Liquidation Of Funds Risk

 

The Board may determine to close and liquidate a Fund at any time. In the event of the liquidation of a Fund, shareholders will receive a liquidating distribution in cash or in kind equal to their proportionate interest in the Fund. A liquidating distribution may be a taxable event for shareholders and, depending on a shareholder’s basis in his or her Fund shares, may result in the recognition of a gain or loss for tax purposes.

 

Tax Risk

 

As with any investment, you should consider how your investment in Shares of a Fund will be taxed. The tax information in the Prospectus and this SAI is provided as general information. You should consult your own tax professional about the tax consequences of an investment in Shares of a Fund.

 

PORTFOLIO TURNOVER

 

The Funds generally will invest for long-term trading purposes, although some securities may be held for less than one year. Portfolio securities may be sold without regard to the length of time they have been held when, in the opinion of the Advisor, investment considerations warrant such action. Portfolio turnover rate is calculated by dividing (1) the lesser of purchases or sales of portfolio securities for the fiscal year by (2) the monthly average of the value of portfolio securities owned during the fiscal year. A 100% turnover rate would occur if all the securities in a Fund’s portfolio, with the exception of securities whose maturities at the time of acquisition were one year or less, were sold and either repurchased or replaced within one year. A high rate of portfolio turnover (100% or more) generally leads to higher transaction costs and may result in a greater number of taxable transactions. High portfolio turnover generally results in the distribution of short-term capital gains which are taxed at the higher ordinary income tax rates.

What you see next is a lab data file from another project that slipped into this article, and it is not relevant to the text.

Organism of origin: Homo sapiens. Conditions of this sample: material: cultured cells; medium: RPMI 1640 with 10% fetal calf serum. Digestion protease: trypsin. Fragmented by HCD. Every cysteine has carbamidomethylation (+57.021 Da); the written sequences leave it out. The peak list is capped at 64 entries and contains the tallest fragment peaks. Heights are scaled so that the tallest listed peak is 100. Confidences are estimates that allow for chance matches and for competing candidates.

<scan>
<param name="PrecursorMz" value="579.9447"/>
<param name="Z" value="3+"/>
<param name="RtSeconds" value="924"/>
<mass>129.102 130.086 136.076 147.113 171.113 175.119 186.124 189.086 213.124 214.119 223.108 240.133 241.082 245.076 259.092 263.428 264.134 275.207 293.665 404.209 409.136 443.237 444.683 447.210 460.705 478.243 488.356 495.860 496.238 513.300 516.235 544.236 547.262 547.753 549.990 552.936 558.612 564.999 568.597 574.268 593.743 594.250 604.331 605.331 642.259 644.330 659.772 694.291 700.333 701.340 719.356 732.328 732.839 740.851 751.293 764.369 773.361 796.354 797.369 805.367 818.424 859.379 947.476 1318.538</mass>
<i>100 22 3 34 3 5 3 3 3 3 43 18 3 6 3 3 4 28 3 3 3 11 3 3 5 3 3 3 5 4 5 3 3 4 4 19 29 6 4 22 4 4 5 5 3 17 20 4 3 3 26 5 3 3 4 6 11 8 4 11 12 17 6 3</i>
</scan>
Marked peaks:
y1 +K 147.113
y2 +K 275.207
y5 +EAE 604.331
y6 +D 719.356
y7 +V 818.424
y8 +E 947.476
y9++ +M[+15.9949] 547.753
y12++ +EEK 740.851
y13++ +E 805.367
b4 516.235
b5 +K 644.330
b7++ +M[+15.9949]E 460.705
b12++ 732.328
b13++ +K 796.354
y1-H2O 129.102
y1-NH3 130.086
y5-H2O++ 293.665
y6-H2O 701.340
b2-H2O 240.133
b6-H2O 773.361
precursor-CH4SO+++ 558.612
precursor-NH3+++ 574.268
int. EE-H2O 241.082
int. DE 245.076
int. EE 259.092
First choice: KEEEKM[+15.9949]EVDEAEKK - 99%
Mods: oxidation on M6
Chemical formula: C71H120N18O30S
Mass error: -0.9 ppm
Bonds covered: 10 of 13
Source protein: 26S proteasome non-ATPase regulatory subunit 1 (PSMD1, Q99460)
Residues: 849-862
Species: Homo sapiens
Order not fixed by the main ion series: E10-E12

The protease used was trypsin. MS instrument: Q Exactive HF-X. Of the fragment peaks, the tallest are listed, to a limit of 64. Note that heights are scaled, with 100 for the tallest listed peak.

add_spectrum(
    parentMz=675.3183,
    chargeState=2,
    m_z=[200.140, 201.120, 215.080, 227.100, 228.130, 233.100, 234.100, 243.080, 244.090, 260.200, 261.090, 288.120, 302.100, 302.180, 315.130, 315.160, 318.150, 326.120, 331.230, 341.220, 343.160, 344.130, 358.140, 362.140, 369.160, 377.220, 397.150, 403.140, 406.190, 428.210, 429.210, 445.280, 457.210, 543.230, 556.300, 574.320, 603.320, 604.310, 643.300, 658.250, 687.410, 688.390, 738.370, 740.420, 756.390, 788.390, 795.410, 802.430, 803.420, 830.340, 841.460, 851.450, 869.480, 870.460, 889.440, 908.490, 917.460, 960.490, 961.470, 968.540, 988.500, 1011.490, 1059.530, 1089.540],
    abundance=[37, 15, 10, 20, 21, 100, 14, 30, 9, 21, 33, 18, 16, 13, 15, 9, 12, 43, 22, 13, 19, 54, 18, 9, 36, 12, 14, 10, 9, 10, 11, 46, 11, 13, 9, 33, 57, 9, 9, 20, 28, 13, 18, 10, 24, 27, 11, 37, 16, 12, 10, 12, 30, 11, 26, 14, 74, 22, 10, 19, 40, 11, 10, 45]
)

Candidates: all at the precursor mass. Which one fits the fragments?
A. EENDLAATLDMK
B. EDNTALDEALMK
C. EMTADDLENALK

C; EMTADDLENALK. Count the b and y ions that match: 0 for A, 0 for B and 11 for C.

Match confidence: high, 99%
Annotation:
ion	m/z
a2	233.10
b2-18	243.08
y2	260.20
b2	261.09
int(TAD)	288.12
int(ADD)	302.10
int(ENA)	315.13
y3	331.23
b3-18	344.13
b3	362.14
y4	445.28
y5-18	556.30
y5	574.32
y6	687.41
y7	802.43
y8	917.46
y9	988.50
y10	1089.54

S-30 

 

 

MANAGEMENT

 

The Role of the Board